6. Also, in both elements, extend the HcScriptFileExtensions property with the extensions you need for dynamic files, such as .aspx. You will wind up with something like the following:
  7. HcScriptFileExtensions="asp
    dll
    exe
    aspx
    asmx
    ashx"
  8. The compression level for dynamic files is set by the HcDynamicCompressionLevel property in both IIsCompressionScheme elements. By default, this is set to zero, which is too low. The higher you set this, the better the compression but the greater the CPU usage. You might want to test different compression levels to see which one gives you the best tradeoff between CPU usage and file size. Start testing at a low compression level and then increase this until CPU usage gets too high. The compression level can be between 0 and 10:
  9. HcDynamicCompressionLevel="1"
  10. The compression level for static files is set by the HcOnDemandCompLevel property in both IIsCompressionScheme elements. By default, this is set to 10, meaning maximum compression. Because compressed static files are cached (so that static files are not compressed for each request), this causes little CPU usage. As a result, you will want to stick with the default.
  11. Save the file.
  12. Disallow editing of the metabase. Right-click on your IIS server, click on Properties, uncheck Enable Direct Metabase Edit, and click on OK.

You'll find a full list of the available metabase properties here.

Instead of editing the metabase directly, you can run the adsutil.vbs utility from the command line to change the metabase. This allows you to write a script so you can quickly update a number of servers. For example, setting HcDoStaticCompression to true will enable static compression. This is done as follows:

  1. Open command prompt and change the directory to C:\Inetpub\AdminScripts
  2. Run the following command:
    cscript adsutil.vbs set w3svc/filters/compression/parameters/HcDoStaticCompression true

More information about adsutil.vbs is available here.

Reset the IIS server

Finally, reset the server, so that it picks up your changes. Right-click on your IIS server and then click on All Tasks | Restart IIS.

Alternatively, open a command prompt and run:

iisreset

Static files are not always served compressed

If a static file is requested and there is no compressed version of the file in the temporary directory where compressed static files are cached, IIS 6 will send the uncompressed version of the file. Only once that's done does it compress the file and store the compressed version in the temporary directory, ready to be served in response to a subsequent request for the file.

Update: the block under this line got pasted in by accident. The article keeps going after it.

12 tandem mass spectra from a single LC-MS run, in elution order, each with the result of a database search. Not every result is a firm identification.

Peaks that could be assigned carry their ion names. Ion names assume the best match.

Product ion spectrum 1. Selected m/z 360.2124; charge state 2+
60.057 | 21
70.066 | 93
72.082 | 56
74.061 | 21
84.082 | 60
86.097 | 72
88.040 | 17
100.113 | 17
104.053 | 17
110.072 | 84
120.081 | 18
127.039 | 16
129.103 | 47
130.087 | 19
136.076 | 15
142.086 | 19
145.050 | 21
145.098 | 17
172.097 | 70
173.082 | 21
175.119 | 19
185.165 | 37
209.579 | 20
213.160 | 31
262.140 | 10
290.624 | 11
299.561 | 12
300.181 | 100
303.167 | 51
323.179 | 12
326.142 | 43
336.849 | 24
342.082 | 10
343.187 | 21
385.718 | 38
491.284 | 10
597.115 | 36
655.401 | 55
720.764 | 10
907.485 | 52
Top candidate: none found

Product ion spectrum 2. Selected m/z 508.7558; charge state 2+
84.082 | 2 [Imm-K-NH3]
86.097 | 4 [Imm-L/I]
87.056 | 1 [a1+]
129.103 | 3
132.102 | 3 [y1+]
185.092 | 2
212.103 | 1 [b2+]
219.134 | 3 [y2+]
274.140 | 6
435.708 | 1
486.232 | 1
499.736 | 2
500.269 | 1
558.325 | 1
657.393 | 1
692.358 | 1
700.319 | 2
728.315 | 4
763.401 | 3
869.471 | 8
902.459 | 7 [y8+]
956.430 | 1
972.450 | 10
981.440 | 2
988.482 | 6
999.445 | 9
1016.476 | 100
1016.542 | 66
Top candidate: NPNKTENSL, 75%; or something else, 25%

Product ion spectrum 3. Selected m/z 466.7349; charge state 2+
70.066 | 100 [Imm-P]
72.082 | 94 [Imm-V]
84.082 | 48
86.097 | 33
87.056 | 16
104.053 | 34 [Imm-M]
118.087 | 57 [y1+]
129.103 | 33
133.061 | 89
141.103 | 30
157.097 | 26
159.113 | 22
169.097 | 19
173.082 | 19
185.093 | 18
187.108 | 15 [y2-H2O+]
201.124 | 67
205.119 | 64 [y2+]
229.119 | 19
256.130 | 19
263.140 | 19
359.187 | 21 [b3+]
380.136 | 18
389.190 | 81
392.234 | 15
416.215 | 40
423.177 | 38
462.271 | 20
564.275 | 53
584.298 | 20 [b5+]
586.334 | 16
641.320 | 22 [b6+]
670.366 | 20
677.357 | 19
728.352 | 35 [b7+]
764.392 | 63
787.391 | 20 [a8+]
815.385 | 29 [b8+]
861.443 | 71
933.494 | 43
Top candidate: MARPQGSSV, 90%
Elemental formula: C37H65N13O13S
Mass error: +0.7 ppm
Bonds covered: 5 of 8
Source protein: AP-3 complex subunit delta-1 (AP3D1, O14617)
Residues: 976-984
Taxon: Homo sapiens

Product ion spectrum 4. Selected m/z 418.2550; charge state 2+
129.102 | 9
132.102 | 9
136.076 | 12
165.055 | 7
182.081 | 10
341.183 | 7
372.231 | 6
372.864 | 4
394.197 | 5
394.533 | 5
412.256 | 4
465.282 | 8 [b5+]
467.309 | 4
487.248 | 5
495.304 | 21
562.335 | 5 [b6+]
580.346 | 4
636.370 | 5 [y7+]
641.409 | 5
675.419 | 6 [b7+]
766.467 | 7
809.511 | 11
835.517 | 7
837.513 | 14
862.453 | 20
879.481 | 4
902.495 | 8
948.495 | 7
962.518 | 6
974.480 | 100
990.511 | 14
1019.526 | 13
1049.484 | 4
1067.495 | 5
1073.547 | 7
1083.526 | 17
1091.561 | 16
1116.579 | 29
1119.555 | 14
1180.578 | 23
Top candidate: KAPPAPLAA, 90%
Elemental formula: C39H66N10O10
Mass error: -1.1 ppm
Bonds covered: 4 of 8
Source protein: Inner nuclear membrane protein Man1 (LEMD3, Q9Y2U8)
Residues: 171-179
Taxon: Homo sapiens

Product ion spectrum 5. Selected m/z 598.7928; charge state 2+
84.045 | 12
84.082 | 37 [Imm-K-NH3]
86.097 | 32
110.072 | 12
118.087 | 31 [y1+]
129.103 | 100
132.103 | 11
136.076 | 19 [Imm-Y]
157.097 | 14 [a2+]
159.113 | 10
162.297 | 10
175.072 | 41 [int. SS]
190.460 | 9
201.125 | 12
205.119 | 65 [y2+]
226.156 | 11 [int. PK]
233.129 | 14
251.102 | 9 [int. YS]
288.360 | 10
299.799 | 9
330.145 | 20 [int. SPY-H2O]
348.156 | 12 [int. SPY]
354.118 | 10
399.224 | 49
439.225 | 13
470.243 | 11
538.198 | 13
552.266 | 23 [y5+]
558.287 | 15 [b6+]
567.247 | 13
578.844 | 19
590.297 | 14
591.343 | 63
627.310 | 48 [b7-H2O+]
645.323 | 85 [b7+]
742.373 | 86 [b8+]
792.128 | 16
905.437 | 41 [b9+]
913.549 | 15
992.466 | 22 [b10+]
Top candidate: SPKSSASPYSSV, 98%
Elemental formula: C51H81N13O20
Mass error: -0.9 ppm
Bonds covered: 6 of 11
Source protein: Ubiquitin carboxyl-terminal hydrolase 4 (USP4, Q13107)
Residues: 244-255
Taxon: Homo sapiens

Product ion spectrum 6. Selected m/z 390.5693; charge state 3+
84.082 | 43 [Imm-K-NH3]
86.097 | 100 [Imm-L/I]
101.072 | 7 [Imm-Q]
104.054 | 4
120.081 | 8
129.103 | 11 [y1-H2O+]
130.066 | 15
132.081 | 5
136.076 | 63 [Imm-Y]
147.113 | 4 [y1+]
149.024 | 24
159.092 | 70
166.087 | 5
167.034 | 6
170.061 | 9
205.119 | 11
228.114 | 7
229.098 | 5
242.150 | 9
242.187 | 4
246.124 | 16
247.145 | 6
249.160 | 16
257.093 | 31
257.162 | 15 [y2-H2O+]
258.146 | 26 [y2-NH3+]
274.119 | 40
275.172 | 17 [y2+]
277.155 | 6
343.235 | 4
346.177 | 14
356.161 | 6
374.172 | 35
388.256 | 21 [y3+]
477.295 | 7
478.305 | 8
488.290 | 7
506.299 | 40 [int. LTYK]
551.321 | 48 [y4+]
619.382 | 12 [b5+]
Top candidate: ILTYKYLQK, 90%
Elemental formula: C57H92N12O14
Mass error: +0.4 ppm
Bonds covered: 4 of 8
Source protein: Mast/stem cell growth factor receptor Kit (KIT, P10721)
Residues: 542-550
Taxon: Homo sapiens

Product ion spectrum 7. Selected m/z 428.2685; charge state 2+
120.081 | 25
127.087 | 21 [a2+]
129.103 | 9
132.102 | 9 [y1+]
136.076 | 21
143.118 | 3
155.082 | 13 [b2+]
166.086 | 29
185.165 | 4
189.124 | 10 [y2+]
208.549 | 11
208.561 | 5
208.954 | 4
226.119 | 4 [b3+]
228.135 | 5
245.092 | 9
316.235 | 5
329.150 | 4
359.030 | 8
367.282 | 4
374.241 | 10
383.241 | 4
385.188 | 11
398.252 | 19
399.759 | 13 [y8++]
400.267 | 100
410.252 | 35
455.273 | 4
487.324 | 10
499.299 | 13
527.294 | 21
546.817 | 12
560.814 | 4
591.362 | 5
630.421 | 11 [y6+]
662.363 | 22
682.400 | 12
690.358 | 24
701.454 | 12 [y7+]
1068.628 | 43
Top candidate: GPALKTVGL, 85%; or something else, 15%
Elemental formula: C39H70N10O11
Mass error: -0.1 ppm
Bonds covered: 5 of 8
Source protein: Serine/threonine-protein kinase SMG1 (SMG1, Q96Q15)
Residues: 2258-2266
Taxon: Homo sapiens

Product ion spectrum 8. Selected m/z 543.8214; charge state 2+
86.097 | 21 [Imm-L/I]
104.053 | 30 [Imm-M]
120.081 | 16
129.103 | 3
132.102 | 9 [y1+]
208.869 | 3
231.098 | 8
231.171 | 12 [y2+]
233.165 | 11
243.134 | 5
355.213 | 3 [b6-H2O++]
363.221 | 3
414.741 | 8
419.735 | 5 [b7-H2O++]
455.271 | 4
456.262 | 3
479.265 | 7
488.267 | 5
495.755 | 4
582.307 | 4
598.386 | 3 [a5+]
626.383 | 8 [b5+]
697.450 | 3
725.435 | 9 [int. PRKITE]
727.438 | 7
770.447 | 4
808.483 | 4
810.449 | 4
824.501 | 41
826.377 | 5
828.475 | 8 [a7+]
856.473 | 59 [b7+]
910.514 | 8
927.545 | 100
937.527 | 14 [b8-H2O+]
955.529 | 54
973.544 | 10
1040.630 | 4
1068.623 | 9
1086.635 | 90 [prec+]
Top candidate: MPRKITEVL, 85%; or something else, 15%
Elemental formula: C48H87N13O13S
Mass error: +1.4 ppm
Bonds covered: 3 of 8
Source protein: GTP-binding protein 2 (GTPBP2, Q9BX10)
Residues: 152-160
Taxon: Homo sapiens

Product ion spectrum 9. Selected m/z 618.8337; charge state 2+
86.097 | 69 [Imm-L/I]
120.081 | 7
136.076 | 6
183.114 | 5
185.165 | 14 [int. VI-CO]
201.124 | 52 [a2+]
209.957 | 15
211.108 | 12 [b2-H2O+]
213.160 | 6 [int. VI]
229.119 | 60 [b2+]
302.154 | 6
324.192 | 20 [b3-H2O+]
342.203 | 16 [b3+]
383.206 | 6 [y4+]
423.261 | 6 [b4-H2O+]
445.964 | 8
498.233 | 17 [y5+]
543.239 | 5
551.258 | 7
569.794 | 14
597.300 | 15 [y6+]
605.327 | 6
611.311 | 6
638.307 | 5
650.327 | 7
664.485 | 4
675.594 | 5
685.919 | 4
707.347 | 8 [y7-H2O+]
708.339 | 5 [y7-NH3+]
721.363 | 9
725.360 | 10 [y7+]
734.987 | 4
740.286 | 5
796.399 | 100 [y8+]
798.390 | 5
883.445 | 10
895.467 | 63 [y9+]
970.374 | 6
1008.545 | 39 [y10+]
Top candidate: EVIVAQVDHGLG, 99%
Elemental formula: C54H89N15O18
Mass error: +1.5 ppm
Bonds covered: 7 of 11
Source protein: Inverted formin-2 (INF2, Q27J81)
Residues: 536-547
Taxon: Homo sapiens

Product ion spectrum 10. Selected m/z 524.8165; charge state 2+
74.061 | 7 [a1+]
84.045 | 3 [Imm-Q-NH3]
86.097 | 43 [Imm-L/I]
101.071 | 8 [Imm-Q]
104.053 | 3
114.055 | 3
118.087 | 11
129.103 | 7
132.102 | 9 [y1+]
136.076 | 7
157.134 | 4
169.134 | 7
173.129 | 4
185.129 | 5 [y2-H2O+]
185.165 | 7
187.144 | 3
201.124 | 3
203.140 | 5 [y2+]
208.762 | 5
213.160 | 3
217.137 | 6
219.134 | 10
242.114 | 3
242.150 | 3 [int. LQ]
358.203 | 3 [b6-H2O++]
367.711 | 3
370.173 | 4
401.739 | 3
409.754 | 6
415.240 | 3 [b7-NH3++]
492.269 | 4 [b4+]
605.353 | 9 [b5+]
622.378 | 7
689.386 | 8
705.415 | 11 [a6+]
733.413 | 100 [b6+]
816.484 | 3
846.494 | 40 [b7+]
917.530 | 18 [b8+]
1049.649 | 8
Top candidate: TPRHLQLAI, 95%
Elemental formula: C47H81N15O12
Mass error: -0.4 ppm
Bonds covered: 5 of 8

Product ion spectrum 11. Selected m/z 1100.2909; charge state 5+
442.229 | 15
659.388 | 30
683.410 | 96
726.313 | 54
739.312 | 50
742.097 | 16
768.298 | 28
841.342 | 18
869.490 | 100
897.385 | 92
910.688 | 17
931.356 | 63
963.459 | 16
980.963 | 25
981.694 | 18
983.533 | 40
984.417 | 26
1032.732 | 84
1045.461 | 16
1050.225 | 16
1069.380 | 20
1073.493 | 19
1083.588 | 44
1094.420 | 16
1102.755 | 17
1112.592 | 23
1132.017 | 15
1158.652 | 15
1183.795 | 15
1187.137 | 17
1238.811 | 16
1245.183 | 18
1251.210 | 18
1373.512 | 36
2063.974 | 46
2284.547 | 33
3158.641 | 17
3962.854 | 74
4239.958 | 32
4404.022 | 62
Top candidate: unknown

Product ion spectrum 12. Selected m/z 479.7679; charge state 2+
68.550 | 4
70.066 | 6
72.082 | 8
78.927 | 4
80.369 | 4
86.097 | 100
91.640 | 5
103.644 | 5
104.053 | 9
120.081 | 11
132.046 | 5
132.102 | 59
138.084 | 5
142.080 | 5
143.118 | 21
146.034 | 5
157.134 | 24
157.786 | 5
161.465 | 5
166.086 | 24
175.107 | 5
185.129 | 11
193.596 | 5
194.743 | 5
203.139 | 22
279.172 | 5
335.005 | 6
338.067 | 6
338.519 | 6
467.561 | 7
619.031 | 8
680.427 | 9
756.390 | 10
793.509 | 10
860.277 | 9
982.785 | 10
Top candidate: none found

Summary

In this article, we saw how enabling compression in IIS 6 involves four steps - switching on compression, setting permissions so compressed static files can be cached, updating the metabase, and finally resetting the IIS 6 server.

If you enjoyed this series and want to know the full story on how to improve ASP.NET site performance, from database server to web server to browser, consider my book ASP.NET Site Performance Secrets.

License

This article, along with any associated source code and files, is licensed under The Code Project Open License (CPOL)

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About the Author

Matt Perdeck
Web Developer
Australia Australia
Twitter: @MattPerdeck
Blog: mattperdeck.com
Current project: JSNLog JavaScript Logging Package
 
Matt has over 6 years .NET and SQL Server development experience. Before getting into .Net, he worked on a number of systems, ranging from the largest ATM network in The Netherlands to embedded software in advanced Wide Area Networks and the largest ticketing web site in Australia. He has lived and worked in Australia, The Netherlands, Slovakia and Thailand.
 
He recently wrote a book, ASP.NET Performance Secrets (www.packtpub.com/asp-net-site-performance-secrets/book) in which he shows in clear and practical terms how to quickly find the biggest bottlenecks holding back the performance of your web site, and how to then remove those bottlenecks. The book deals with all environments affecting a web site - the web server, the database server and the browser.
 
Matt currently lives in Sydney, Australia. After 2 years at Readify, he now works at the global professional services company PwC. His current contract ends at 29 June 2014.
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GeneralMy vote of 5 Pinmemberjmoreyra5-Jul-13 4:32